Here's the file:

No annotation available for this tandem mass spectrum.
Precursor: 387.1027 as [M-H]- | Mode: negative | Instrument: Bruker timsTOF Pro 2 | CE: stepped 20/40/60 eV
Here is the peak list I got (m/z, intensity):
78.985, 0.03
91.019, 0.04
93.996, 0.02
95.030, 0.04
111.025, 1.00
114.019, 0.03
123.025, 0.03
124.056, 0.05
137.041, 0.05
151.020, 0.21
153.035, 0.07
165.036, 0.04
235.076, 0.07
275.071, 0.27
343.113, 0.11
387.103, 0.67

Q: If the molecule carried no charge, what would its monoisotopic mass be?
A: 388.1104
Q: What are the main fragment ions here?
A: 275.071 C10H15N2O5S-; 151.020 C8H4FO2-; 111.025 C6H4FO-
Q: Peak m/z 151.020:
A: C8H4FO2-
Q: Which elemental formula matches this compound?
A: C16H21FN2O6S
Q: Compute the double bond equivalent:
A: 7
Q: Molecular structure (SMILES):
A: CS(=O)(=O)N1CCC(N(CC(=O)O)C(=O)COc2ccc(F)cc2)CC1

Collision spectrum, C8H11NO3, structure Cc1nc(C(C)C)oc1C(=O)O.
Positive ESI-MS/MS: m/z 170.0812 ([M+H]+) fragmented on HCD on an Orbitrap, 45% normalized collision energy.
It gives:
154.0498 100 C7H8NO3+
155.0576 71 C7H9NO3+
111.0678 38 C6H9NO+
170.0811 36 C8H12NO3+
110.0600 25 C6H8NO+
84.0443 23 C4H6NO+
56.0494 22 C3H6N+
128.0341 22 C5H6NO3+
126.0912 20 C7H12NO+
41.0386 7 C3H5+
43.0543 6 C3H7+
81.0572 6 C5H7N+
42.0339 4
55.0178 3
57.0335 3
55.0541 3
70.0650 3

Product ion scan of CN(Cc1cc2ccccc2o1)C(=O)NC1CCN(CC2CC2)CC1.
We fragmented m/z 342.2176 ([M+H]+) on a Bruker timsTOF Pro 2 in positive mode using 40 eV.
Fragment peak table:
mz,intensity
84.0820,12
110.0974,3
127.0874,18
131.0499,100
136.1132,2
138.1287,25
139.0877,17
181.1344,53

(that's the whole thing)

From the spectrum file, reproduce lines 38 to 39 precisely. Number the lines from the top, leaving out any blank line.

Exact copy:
170.0811 36 C8H12NO3+
110.0600 25 C6H8NO+